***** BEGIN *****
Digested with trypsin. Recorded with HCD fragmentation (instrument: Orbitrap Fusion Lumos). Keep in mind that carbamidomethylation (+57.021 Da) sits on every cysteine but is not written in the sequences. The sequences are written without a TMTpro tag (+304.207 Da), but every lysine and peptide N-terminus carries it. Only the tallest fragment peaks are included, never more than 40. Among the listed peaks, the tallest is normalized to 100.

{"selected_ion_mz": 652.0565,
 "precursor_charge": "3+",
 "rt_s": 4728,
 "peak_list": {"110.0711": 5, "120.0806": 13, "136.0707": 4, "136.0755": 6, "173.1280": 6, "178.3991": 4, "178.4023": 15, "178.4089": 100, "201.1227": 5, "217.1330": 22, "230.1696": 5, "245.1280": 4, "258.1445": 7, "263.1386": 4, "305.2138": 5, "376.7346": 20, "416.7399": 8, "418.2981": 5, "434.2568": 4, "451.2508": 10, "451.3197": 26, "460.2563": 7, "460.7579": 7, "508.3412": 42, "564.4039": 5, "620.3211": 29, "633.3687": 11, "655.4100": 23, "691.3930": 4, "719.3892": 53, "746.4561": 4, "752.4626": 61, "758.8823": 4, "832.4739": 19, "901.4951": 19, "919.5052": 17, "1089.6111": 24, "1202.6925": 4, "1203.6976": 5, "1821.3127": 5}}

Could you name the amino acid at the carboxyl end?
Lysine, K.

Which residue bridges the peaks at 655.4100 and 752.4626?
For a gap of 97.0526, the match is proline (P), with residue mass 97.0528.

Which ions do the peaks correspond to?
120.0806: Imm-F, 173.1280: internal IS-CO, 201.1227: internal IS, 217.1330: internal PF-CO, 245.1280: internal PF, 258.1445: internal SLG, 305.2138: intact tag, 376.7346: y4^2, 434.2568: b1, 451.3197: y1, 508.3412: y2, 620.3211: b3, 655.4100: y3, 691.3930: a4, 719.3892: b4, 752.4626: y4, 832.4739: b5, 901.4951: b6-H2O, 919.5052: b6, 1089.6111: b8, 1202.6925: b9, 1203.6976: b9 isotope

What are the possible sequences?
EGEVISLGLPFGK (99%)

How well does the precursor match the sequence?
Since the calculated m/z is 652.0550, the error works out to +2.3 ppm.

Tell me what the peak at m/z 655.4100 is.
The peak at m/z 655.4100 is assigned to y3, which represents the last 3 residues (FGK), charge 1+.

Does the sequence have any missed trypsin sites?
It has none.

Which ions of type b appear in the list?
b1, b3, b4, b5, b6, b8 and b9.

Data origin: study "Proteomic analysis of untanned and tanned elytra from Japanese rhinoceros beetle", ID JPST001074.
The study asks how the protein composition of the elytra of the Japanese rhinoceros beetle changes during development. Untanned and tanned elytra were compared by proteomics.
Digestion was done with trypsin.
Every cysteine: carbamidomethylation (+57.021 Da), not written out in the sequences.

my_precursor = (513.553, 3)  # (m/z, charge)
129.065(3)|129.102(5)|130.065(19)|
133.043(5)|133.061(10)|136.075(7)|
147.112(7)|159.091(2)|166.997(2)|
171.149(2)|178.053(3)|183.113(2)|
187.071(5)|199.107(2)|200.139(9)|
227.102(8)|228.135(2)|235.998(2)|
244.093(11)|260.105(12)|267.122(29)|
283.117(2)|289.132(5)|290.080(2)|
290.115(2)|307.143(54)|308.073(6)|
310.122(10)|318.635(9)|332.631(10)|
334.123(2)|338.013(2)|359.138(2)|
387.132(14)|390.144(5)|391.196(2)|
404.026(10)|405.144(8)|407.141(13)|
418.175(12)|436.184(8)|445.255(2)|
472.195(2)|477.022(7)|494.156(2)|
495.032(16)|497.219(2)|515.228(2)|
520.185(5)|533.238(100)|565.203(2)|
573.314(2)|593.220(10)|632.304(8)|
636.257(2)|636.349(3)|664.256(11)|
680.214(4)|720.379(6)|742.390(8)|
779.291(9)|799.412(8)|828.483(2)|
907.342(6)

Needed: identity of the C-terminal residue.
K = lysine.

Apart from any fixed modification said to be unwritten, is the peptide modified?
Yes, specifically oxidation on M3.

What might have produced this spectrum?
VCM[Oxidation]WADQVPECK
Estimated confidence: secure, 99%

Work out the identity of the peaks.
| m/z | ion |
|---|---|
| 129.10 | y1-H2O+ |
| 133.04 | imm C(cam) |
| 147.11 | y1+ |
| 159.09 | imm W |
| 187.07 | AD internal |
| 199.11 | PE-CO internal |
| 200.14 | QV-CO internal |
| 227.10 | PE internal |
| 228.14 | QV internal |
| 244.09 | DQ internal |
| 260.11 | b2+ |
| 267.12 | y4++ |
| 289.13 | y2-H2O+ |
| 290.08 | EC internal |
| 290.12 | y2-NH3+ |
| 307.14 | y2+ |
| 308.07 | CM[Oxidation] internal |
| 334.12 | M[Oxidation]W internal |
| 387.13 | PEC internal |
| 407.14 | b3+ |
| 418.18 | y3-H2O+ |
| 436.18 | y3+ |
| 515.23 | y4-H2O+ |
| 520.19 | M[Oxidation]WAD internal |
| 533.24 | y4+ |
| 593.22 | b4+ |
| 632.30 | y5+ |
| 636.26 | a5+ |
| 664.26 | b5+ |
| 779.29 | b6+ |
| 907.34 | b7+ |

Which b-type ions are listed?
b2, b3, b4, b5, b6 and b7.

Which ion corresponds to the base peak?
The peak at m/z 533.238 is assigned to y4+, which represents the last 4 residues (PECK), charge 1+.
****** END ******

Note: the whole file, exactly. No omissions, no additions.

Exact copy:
Digested with trypsin. Recorded with HCD fragmentation (instrument: Orbitrap Fusion Lumos). Keep in mind that carbamidomethylation (+57.021 Da) sits on every cysteine but is not written in the sequences. The sequences are written without a TMTpro tag (+304.207 Da), but every lysine and peptide N-terminus carries it. Only the tallest fragment peaks are included, never more than 40. Among the listed peaks, the tallest is normalized to 100.

{"selected_ion_mz": 652.0565,
 "precursor_charge": "3+",
 "rt_s": 4728,
 "peak_list": {"110.0711": 5, "120.0806": 13, "136.0707": 4, "136.0755": 6, "173.1280": 6, "178.3991": 4, "178.4023": 15, "178.4089": 100, "201.1227": 5, "217.1330": 22, "230.1696": 5, "245.1280": 4, "258.1445": 7, "263.1386": 4, "305.2138": 5, "376.7346": 20, "416.7399": 8, "418.2981": 5, "434.2568": 4, "451.2508": 10, "451.3197": 26, "460.2563": 7, "460.7579": 7, "508.3412": 42, "564.4039": 5, "620.3211": 29, "633.3687": 11, "655.4100": 23, "691.3930": 4, "719.3892": 53, "746.4561": 4, "752.4626": 61, "758.8823": 4, "832.4739": 19, "901.4951": 19, "919.5052": 17, "1089.6111": 24, "1202.6925": 4, "1203.6976": 5, "1821.3127": 5}}

Could you name the amino acid at the carboxyl end?
Lysine, K.

Which residue bridges the peaks at 655.4100 and 752.4626?
For a gap of 97.0526, the match is proline (P), with residue mass 97.0528.

Which ions do the peaks correspond to?
120.0806: Imm-F, 173.1280: internal IS-CO, 201.1227: internal IS, 217.1330: internal PF-CO, 245.1280: internal PF, 258.1445: internal SLG, 305.2138: intact tag, 376.7346: y4^2, 434.2568: b1, 451.3197: y1, 508.3412: y2, 620.3211: b3, 655.4100: y3, 691.3930: a4, 719.3892: b4, 752.4626: y4, 832.4739: b5, 901.4951: b6-H2O, 919.5052: b6, 1089.6111: b8, 1202.6925: b9, 1203.6976: b9 isotope

What are the possible sequences?
EGEVISLGLPFGK (99%)

How well does the precursor match the sequence?
Since the calculated m/z is 652.0550, the error works out to +2.3 ppm.

Tell me what the peak at m/z 655.4100 is.
The peak at m/z 655.4100 is assigned to y3, which represents the last 3 residues (FGK), charge 1+.

Does the sequence have any missed trypsin sites?
It has none.

Which ions of type b appear in the list?
b1, b3, b4, b5, b6, b8 and b9.

Data origin: study "Proteomic analysis of untanned and tanned elytra from Japanese rhinoceros beetle", ID JPST001074.
The study asks how the protein composition of the elytra of the Japanese rhinoceros beetle changes during development. Untanned and tanned elytra were compared by proteomics.
Digestion was done with trypsin.
Every cysteine: carbamidomethylation (+57.021 Da), not written out in the sequences.

my_precursor = (513.553, 3)  # (m/z, charge)
129.065(3)|129.102(5)|130.065(19)|
133.043(5)|133.061(10)|136.075(7)|
147.112(7)|159.091(2)|166.997(2)|
171.149(2)|178.053(3)|183.113(2)|
187.071(5)|199.107(2)|200.139(9)|
227.102(8)|228.135(2)|235.998(2)|
244.093(11)|260.105(12)|267.122(29)|
283.117(2)|289.132(5)|290.080(2)|
290.115(2)|307.143(54)|308.073(6)|
310.122(10)|318.635(9)|332.631(10)|
334.123(2)|338.013(2)|359.138(2)|
387.132(14)|390.144(5)|391.196(2)|
404.026(10)|405.144(8)|407.141(13)|
418.175(12)|436.184(8)|445.255(2)|
472.195(2)|477.022(7)|494.156(2)|
495.032(16)|497.219(2)|515.228(2)|
520.185(5)|533.238(100)|565.203(2)|
573.314(2)|593.220(10)|632.304(8)|
636.257(2)|636.349(3)|664.256(11)|
680.214(4)|720.379(6)|742.390(8)|
779.291(9)|799.412(8)|828.483(2)|
907.342(6)

Needed: identity of the C-terminal residue.
K = lysine.

Apart from any fixed modification said to be unwritten, is the peptide modified?
Yes, specifically oxidation on M3.

What might have produced this spectrum?
VCM[Oxidation]WADQVPECK
Estimated confidence: secure, 99%

Work out the identity of the peaks.
| m/z | ion |
|---|---|
| 129.10 | y1-H2O+ |
| 133.04 | imm C(cam) |
| 147.11 | y1+ |
| 159.09 | imm W |
| 187.07 | AD internal |
| 199.11 | PE-CO internal |
| 200.14 | QV-CO internal |
| 227.10 | PE internal |
| 228.14 | QV internal |
| 244.09 | DQ internal |
| 260.11 | b2+ |
| 267.12 | y4++ |
| 289.13 | y2-H2O+ |
| 290.08 | EC internal |
| 290.12 | y2-NH3+ |
| 307.14 | y2+ |
| 308.07 | CM[Oxidation] internal |
| 334.12 | M[Oxidation]W internal |
| 387.13 | PEC internal |
| 407.14 | b3+ |
| 418.18 | y3-H2O+ |
| 436.18 | y3+ |
| 515.23 | y4-H2O+ |
| 520.19 | M[Oxidation]WAD internal |
| 533.24 | y4+ |
| 593.22 | b4+ |
| 632.30 | y5+ |
| 636.26 | a5+ |
| 664.26 | b5+ |
| 779.29 | b6+ |
| 907.34 | b7+ |

Which b-type ions are listed?
b2, b3, b4, b5, b6 and b7.

Which ion corresponds to the base peak?
The peak at m/z 533.238 is assigned to y4+, which represents the last 4 residues (PECK), charge 1+.